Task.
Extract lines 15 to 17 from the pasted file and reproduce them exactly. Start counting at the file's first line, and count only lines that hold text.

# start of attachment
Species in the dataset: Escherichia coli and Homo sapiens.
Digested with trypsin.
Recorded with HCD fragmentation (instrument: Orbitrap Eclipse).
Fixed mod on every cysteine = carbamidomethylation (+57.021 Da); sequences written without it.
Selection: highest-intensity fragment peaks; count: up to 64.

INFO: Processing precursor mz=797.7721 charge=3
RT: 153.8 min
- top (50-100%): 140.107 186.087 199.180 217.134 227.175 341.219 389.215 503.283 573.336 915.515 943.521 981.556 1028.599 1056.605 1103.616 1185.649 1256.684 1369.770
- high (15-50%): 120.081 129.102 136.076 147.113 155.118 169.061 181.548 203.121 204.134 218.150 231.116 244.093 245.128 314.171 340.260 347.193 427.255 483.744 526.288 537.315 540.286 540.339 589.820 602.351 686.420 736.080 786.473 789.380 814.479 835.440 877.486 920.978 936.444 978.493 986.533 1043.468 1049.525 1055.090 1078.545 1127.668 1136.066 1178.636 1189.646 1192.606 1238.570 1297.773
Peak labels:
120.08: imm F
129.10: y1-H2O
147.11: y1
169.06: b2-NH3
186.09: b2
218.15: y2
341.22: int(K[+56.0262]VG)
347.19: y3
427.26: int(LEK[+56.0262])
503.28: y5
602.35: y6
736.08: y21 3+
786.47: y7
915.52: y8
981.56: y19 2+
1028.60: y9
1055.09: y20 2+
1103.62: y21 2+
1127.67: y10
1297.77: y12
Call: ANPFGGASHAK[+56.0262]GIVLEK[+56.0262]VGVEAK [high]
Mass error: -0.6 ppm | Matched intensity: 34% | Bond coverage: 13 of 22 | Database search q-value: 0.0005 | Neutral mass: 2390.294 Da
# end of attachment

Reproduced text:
186.09: b2
218.15: y2
341.22: int(K[+56.0262]VG)